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Integration - individuals who collaborate

Collaborative-learning is naturally ingrained in STEAM (Zemelman, Daniels, & Hyde, 2005). STEAM allows each team-member to interact and provide the group with a different ability. The open nature of STEAM makes it possible to progress and improve for all children, from high-achievers to disabled students, each having their sets of goals in order to make the group succeed (Kirch, et al., 2007). 

Working in STEAM-CT means facing challenges that need teamwork. Students are working with each other, considering problems and questions, sharing thoughts with their peers in small or whole groups and creating original solutions, compositions and answers to the problems and questions. (Riley, 2019)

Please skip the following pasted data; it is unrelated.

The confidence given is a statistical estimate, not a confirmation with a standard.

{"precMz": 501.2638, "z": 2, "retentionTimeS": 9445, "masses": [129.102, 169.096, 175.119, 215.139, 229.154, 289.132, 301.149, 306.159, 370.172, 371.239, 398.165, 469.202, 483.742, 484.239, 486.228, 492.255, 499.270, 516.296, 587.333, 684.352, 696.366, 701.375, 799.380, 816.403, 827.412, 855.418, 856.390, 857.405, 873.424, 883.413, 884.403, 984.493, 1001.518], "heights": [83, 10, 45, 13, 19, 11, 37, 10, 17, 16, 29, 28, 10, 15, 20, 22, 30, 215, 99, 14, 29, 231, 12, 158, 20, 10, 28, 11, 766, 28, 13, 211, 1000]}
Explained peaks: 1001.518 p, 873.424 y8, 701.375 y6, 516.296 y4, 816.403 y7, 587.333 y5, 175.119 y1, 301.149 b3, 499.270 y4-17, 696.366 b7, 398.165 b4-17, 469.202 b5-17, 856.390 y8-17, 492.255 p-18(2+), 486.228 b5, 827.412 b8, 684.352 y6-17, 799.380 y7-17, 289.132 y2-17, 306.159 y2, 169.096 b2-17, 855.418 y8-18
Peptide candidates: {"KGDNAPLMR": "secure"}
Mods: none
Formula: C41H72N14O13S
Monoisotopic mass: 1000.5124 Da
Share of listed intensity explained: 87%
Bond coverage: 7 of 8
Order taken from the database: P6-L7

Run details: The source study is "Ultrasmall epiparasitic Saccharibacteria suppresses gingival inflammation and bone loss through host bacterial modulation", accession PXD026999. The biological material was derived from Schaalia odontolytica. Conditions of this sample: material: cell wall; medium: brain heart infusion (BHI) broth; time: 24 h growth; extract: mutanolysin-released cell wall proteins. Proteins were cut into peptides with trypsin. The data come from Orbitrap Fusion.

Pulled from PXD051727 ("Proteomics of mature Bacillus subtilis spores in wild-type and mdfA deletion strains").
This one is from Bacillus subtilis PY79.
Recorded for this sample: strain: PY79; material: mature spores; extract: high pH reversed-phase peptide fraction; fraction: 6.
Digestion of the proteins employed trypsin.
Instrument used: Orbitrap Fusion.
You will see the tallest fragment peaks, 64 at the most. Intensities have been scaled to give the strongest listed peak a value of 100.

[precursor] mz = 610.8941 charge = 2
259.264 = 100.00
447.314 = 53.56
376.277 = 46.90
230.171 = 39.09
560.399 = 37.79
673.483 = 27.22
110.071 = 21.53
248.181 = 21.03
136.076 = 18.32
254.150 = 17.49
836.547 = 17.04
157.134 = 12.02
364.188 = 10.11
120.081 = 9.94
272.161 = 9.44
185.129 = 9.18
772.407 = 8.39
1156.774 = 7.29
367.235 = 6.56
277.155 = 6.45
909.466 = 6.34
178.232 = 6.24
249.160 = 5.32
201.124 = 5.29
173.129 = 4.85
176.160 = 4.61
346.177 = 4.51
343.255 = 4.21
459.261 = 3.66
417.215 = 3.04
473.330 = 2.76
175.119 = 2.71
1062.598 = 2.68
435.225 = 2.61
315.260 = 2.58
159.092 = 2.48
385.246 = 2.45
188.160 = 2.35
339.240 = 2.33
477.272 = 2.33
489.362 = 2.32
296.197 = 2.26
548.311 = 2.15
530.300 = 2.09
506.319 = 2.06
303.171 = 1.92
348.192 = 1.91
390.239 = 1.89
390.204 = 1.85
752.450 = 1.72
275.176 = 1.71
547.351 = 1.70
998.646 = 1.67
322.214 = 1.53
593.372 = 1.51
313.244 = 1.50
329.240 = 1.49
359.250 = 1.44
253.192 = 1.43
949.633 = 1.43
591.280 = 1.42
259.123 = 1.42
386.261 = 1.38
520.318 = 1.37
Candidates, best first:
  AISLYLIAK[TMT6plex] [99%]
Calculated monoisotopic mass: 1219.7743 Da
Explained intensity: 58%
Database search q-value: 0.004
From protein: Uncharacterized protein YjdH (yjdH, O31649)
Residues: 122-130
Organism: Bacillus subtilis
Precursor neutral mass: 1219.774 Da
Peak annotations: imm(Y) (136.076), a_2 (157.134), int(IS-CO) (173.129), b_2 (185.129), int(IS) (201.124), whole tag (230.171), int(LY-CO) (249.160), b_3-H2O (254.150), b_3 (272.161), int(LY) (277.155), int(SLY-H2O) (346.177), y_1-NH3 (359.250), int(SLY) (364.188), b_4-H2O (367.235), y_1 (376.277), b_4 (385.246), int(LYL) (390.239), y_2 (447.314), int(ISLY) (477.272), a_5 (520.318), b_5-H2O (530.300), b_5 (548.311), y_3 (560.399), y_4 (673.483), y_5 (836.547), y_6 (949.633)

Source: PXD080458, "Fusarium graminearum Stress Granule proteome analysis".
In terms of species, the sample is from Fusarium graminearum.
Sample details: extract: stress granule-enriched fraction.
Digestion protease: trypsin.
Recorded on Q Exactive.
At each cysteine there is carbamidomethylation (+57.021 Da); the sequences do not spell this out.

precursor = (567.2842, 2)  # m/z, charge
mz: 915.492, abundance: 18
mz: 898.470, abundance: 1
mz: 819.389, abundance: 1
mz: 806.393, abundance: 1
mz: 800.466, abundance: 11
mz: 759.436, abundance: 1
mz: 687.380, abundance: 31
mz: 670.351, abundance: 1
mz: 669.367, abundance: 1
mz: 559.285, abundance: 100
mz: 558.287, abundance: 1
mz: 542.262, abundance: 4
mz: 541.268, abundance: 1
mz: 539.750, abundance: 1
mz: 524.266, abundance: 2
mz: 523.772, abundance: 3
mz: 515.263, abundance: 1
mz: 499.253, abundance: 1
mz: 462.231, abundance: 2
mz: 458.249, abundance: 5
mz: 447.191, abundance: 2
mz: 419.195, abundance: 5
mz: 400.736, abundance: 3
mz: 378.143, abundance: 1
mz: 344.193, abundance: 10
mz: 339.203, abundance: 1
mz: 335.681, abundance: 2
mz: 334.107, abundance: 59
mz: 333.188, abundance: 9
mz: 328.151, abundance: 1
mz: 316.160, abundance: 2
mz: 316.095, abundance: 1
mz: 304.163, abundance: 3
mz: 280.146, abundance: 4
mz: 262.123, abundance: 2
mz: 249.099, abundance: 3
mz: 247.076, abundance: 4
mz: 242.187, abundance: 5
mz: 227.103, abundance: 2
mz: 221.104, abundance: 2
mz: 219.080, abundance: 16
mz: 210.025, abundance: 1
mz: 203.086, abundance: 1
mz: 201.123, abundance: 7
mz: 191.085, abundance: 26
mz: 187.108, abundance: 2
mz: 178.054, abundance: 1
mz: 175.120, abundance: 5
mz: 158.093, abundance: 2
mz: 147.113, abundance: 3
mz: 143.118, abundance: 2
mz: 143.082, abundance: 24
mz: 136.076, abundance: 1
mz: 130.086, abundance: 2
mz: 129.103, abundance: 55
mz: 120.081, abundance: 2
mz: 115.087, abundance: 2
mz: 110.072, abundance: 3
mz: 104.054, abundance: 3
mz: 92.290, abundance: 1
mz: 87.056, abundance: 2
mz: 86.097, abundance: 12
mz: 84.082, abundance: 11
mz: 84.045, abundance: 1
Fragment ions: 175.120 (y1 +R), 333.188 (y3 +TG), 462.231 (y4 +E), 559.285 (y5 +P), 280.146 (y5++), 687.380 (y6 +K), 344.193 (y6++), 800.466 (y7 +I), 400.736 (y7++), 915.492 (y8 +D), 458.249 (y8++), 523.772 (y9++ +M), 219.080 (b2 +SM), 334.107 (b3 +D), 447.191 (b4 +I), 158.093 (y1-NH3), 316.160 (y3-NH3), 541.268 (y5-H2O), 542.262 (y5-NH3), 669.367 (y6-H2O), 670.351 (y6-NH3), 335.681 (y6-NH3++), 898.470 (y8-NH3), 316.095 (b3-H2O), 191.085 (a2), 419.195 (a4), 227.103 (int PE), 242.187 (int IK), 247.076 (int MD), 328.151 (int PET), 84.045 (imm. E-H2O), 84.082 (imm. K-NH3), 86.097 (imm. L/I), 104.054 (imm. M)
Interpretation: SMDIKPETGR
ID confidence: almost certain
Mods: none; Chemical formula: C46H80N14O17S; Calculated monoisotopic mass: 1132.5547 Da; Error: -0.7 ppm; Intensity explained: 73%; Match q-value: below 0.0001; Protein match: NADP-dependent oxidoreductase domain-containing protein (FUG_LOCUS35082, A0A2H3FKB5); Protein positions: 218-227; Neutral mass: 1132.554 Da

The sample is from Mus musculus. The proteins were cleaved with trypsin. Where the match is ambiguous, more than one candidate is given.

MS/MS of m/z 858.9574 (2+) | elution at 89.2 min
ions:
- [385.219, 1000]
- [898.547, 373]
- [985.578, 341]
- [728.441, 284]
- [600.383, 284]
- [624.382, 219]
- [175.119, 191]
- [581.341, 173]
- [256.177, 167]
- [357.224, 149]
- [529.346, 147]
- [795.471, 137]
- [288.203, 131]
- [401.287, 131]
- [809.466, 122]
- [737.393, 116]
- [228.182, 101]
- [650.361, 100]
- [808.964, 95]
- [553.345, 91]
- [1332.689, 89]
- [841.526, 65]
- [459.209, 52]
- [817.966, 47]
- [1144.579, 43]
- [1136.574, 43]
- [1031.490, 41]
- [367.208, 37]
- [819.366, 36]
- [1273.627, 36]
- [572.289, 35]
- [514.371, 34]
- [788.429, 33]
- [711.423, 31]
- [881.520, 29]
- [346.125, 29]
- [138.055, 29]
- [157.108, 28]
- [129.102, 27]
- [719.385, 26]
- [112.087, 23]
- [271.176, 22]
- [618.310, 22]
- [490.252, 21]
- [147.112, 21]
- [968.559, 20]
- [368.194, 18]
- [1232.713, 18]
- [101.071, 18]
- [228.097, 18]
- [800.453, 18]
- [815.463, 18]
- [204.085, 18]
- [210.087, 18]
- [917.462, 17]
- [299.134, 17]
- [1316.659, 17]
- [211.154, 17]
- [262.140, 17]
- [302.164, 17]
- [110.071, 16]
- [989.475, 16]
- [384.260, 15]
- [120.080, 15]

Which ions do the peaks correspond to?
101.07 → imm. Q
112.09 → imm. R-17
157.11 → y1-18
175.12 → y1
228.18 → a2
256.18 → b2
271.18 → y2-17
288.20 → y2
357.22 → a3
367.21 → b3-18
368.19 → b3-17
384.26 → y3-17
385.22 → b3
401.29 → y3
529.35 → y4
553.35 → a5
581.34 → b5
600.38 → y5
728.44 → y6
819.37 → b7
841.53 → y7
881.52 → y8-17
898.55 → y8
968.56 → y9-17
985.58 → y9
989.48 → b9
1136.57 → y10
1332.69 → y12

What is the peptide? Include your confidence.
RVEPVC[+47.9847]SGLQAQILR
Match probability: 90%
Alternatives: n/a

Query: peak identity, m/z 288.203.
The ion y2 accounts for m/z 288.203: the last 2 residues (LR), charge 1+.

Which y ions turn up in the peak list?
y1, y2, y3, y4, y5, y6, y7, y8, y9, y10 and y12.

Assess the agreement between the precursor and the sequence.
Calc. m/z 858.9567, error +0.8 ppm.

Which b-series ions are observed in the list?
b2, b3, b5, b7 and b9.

Collaborative work stimulates problem-solving skills and the ability to transfer knowledge and skills in new, real-world situations. It enables students to learn to argument when complex, real-world problems are discussed in small group. (Prince, 2014) By sharing and discussing ideas, opinions, results, experiences, … students can become more aware of their own thinking and handling. 

Cooperation between individuals demands a learning environment, wherein students experience a positive mutual dependency that leads to a shared responsibility towards STEAM-CT challenges and the learning process in general.

It is also important to notice that collaborative-work does not mean that groups should always work together (Opdenakker, Maulana, den Brok, 2012). Saving time for the children to work on their own or assigning different roles allows also the children to interiorize, memorize or learn by repetition, which is an inherent part of their individual learning process. 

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